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At a Presidency’s End, Reflections on the Bush Legacy

President George W. Bush gave his final press conference Monday, admitting to some mistakes while defending his actions on national security and the economy. Analysts look back on Mr. Bush's eight years in office.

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  • JUDY WOODRUFF:

    And we get four takes now on President Bush's eight years in office.

    They come from Ruy Teixeira, senior fellow at the Century Foundation and the Center for American Progress — he's also co-author of the book "The Emerging Democratic Majority"; Byron York, White House correspondent for The National Review; Michael Gerson, columnist for The Washington Post — he served as President Bush's chief speechwriter from 2001 to 2006; and Trudy Rubin, foreign affairs columnist for The Philadelphia Inquirer.

    Thank you all for being with us.

    It was quite a remarkable news conference.

    Trudy Rubin, to you first. What struck you about what President Bush had to say today?

  • TRUDY RUBIN, The Philadelphia Inquirer:

    What fascinated me was the way he framed Iraq, talking about disappointments when it came to not finding WMD and Abu Ghraib, but then really not talking about mistakes, and focusing on the fact that the surge has brought results.

    What interested me is that, looking back, he didn't look at all at what had caused the awful problems from which he was rescued by a strategy put forward by General David Petraeus and Ambassador Ryan Crocker. He didn't look at the appointment of Donald Rumsfeld, what was done during that period that led to the catastrophe. In fact, he said that everything was going well.

    And I don't think that history will judge it that way. He also didn't look at the repercussions on the region which president-elect Obama will have to deal with, which include increased power for Iran, increased power for Islamist parties, a discrediting in many quarters of liberal democracy, and a lowered chance for Israeli-Palestinian negotiations that would lead to a two-state solution.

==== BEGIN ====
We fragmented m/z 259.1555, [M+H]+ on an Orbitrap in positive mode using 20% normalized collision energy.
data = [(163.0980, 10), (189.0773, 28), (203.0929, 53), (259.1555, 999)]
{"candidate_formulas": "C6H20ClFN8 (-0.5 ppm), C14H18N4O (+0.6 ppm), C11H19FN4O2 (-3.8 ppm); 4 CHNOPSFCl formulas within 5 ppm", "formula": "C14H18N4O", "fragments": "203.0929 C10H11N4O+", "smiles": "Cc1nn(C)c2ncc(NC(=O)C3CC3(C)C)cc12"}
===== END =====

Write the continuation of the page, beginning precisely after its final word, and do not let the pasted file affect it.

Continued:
• JUDY WOODRUFF:

    Byron York, listening to the same thing, did you take away the same impressions?

  • BYRON YORK, White House Correspondent, The National Review:

    Well, the one question that Bush will not answer is, did you make a mistake in invading Iraq? He has said it over and over that you don't get a do-over.

    And I have asked him that question. Many people have asked him that question in various ways. And he simply — that's the one place he won't go. So, for him to say that not finding WMD was a disappointment, disappointment is as far as he's going to go.

    He actually did, I think, talk about a number of other — he actually characterized some things as mistakes, "Mission Accomplished" as a mistake, which he has suggested before. He — he wouldn't go very far on Katrina. But he said that bringing up Social Security and pushing it so hard in 2005 was a mistake, which I guess, if he had done that — he wanted to bring up immigration instead, which would have allowed him to divide the Republican Party a year earlier than he actually did.

    But the one place he is not going to go, and I think ever, is the invasion of Iraq.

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